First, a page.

• Create a self-care plan: Speak to the university councilor or your councilor to develop a self-care plan. This could consist of regular calls with family and friends back home, weekly journaling and self-reflection, and other techniques to take care of your mental health. You could also consider creating a plan that you could follow in an emergency, including numbers to call and people within your program in your home community and host community that you could talk to about steps to take to make yourself feel safe.

Tips for Finding Mental Health Treatment Abroad

If you find yourself experiencing symptoms and are ready to find help there are quite a few options open to you. First and foremost, your school, workplace, or study abroad program usually provides extensive international health care benefits, including coverage for mental health services. However, it is important to consider that these hospitals, while able to provide a high level of care, are subject to local laws and restrictions, and are sometimes less able to provide the care or medication that you need. It is important to note that some countries have different views on mental health and depression.

If you are studying abroad at a local university, mental health centers can sometimes be found on campus for an affordable price with professionally trained visiting and/or local professors.

If mental health resources are difficult to find in English, consider online therapy options. Now more than ever people are using online versions of counselling and therapy to assist them with their mental health issues. If you need to wait or are having trouble finding care, try to take care of yourself in the interim and reach out to your support network. It’s important to give yourself extra time, without judgment or self-blame, to do things that may have been simpler to complete at home. Creating a routine, sometimes detailed to the point of having certain playlists for certain times of day can also help in building self-confidence and assurance until you gain the strength needed to embark on bigger adventures and projects. Navigating mental health is a continuous and rocky battle that can be temporary or long-term, but the best thing you can do is recognize your symptoms and don’t be too afraid to seek help.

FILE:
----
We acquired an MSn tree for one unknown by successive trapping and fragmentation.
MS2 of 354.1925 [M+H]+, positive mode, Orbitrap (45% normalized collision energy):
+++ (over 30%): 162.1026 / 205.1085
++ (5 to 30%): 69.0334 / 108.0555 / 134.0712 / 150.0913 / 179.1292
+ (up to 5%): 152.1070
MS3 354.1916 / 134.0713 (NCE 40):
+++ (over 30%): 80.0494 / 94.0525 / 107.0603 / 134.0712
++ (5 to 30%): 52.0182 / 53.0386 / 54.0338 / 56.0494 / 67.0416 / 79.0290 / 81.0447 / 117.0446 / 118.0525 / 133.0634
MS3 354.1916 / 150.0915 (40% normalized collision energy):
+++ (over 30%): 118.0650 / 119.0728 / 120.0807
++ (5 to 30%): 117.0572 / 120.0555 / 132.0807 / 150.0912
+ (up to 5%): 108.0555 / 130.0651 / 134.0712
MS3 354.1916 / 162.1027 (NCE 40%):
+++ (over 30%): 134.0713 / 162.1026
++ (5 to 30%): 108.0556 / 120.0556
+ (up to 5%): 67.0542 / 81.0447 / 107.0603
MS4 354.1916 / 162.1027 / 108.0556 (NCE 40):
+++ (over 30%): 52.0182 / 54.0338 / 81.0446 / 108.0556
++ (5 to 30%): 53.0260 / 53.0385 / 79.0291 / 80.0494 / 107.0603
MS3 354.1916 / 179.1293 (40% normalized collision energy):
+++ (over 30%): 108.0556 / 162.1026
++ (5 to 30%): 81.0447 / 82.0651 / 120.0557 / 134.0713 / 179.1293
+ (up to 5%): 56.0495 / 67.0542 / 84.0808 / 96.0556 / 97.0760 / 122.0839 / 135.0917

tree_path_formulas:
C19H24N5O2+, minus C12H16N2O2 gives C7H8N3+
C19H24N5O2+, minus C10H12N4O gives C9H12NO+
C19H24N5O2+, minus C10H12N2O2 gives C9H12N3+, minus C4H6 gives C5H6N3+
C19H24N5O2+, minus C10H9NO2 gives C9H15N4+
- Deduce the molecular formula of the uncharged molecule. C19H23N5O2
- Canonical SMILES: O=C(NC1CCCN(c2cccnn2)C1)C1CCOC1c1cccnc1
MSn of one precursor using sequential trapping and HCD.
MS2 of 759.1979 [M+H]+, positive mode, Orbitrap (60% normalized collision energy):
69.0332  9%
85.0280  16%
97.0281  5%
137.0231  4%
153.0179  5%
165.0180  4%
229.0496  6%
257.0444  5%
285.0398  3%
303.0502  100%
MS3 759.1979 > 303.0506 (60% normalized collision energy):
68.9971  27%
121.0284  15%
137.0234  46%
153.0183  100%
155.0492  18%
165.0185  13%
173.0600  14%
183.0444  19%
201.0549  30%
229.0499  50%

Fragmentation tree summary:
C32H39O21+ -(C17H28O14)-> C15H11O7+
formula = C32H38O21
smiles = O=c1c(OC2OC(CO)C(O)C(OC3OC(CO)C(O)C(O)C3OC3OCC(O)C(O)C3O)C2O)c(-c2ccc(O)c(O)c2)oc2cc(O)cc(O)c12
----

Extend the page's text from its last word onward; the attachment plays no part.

ServiceContact InformationNotes
Vancouver Island Crisis Line1.888.494.3888 24/7 Support
Crisis Chat VI CrisisText (250.800.3806) 6-10 pm, 7 days a week
First Nations and Inuit helpline and chat1.855.242.331024-7, culturally competent counsellors, services in English, French, Ojibway, Cree, and Inuktitut